In our Culture Crossover series we pick up examples of projects that delightfully bridge the worlds of technology and culture. We'll be reviewing exhibitions, giving you a heads up on cultural events or talks coming up in the UK and highlighting the best techy art.

To read more instalments of Culture Crossover click here.

© iStock/metamorworks
© iStock/metamorworks

Those who joke that Hollywood films are so formulaic they could be written by an algorithm may soon find there is more truth in their smears than they expected, after researchers discovered that they could predict the success of a movie with AI.

The team from Sungkyunkwan University in Seoul, South Korea, used the ratings on review aggregation website Rotten Tomatoes as the measure of a film's success and the CMU Movie Summary Corpus of crowd-sourced plot summaries as the synopsis of its plot. They then used deep learning models to analyse the sentiment of each sentence in the summary.

If the combination of the audience and critic consensuses on Rotten Tomatoes was above 75 percent positive, the film was deemed to be a success. Any less than 65 percent and the film was considered not successful.  

Successful films such as Alice in Wonderland and Das Boot tended to have frequent sentiment fluctuations, whereas the fluctuations were less frequent in unsuccessful films, such as The Limits of Control and The Lost Bladesman.

Yun-Gyung Cheong, an associate professor in the college of computing at Sungkyunkwan University, admitted that the Rotten Tomatoes aggregator was not the most accurate measure of a movie’s success.

"The correct measure would be the ROI, which requires the total revenue and the investment cost, [for] which we couldn’t find reliable sources," she told Techworld in an email. "To make it worse, we need to consider the inflation when the movies were released decades ago. Therefore, we used the review scores instead.

"While there are several movies review websites are available, we thought that the Rotten Tomato score system is best since it offers two types of scores; one by the audience and one by the professional critics. Unlike other 5-scale score systems, the Rotten Tomato scores suggests 60 percent as the threshold to classify fresh (successful in our words) and rotten (not successful). This was another reason we took the score system."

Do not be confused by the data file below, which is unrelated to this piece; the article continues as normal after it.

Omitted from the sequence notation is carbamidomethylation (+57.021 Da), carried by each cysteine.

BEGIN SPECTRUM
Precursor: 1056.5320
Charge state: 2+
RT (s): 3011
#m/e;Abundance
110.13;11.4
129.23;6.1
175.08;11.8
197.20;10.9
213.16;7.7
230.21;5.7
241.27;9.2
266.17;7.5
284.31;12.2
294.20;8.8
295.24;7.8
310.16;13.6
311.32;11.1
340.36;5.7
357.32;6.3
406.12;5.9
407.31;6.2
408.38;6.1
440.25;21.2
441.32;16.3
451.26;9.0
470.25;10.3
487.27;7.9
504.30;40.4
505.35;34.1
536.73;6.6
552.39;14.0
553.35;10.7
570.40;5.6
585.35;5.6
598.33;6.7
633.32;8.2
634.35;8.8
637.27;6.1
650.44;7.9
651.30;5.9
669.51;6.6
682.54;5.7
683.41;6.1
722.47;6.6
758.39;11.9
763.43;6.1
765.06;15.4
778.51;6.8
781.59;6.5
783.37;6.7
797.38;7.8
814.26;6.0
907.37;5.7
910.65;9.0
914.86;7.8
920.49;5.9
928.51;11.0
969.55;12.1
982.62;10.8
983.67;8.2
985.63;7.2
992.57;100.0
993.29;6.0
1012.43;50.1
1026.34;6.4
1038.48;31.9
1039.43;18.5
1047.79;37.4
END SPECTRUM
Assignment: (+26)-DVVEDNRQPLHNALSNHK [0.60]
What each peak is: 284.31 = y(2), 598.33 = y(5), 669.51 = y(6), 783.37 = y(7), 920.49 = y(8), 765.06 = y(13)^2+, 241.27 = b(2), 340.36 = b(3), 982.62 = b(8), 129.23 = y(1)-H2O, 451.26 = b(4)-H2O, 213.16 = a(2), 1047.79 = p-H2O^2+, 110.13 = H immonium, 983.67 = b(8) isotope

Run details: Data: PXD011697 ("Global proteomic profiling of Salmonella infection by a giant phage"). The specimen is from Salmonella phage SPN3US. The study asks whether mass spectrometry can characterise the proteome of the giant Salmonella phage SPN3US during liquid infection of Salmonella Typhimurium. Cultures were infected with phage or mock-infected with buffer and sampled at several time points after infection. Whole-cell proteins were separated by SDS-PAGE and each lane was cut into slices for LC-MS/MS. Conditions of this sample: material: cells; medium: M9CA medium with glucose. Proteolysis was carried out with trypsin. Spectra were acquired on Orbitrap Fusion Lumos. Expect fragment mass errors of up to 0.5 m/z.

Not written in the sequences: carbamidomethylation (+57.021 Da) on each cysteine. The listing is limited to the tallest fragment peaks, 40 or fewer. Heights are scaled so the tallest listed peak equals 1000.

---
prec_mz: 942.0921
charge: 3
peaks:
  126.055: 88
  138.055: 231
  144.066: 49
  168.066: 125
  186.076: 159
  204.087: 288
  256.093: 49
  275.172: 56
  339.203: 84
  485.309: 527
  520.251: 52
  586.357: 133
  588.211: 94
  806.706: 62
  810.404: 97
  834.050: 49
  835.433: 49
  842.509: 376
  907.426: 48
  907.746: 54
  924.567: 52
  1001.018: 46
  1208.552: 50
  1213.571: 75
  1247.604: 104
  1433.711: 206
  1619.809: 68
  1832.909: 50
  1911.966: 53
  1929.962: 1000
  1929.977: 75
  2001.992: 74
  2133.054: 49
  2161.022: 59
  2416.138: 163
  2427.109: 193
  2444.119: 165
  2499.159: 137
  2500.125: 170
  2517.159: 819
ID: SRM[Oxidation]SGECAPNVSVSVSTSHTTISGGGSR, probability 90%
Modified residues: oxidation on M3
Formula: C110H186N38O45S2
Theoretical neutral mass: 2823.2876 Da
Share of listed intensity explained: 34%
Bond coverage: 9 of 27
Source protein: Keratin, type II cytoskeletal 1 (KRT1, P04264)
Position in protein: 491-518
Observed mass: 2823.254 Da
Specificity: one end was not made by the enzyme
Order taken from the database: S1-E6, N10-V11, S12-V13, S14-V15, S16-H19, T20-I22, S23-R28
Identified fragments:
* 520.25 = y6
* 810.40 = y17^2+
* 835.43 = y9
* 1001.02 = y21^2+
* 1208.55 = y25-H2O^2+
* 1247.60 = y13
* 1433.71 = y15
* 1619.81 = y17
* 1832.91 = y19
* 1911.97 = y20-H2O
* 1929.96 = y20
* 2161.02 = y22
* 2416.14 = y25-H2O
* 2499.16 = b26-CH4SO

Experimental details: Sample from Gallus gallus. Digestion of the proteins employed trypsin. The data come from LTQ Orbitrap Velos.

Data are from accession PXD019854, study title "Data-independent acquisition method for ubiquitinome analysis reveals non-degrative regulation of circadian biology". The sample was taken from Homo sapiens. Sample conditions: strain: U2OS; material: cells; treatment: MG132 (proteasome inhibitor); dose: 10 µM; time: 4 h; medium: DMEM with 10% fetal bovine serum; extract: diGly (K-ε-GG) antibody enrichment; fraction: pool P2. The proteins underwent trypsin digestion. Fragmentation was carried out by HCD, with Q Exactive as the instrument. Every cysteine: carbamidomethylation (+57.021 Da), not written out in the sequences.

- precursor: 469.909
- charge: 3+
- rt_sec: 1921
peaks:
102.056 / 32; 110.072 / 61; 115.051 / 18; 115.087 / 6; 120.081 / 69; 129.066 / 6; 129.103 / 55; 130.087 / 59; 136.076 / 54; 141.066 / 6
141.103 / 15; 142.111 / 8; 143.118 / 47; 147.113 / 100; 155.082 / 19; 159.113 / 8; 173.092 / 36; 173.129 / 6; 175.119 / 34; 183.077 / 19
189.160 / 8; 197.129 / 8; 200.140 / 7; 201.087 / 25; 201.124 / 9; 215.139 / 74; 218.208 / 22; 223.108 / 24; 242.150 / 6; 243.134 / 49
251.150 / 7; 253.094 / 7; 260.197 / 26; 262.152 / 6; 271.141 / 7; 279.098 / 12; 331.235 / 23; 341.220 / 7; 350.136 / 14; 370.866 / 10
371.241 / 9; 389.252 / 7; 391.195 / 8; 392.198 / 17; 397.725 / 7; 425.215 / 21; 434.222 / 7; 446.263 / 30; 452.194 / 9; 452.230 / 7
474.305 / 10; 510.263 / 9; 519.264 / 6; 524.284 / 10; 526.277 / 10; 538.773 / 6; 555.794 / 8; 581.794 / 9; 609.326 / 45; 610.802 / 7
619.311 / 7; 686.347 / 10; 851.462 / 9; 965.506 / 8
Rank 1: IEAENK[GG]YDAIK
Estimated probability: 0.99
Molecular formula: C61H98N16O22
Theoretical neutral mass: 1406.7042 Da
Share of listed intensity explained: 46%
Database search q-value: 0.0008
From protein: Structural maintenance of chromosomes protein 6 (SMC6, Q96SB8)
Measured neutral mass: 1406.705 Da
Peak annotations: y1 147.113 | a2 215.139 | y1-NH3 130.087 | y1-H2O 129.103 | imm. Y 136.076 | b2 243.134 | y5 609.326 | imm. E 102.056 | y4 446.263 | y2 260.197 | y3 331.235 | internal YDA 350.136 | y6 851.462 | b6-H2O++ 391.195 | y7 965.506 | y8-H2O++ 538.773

Algorithmic filmmaking

The Sungkyunkwan University project is one of a growing number of attempts to algorithmically predict the success of a film. One of the most prominent exponents of the method is Belgian startup Scriptbook, which predicts a screenplay’s success by comparing the characteristics of the storyline to a dataset of thousands of scripts that have already been released and had their box office business measured.

At the 2018 Karlovy Vary International Film Festival in the Czech Republic, ScriptBook founder Nadira Azermai said that the system retroactively predicted 22 of the 32 Sony movies that had lost money between 2015 and 2017.

Los Angeles-based Cinelytic adds talent analytics to the mix. Its platform allows producers to swap one actor for another and find out how the casting change could affect the box office results.

Not all the algorithmic predictions have proven to be accurate. Relativity Media’s attempts to use a Monte Carlo model to run thousands of simulations that could estimate the odds of a given film couldn’t save the media company from filing for bankruptcy.

Whatever the benefits of these systems, they are attracting growing interest from studio executives. In 2018, 20th Century Fox revealed that it had been using machine learning to predict the films that people would want to see by analysing the content of trailers to identify patterns of success.

Dr Polina Zioga, who founded the Interactive Filmmaking Lab at Staffordshire University to explore interactive filmmaking, told Techworld that these tools could help producers but would struggle to take account of all the subtleties of human experiences of films.

"When we go and watch a film, we watch it at a specific period of time in a specific place. So I think the responses are quite complex," she said. "These tools can probably help the industry, but that doesn't necessarily mean that they will be the tools that will provide the ultimate solution and prediction for all cases, and at all times."

Critics of these systems worry that they will lead studios to only produce films that are highly likely to succeed, reducing the opportunities for more unusual scripts and new screenwriters. Cheong argues that they could in fact help discover and develop writing talent.

"When the prediction result of successful stories gets enhanced, our techniques can help them discover new talented screenwriters," she said. "Moreover, it can also help the writers to evaluate their own works."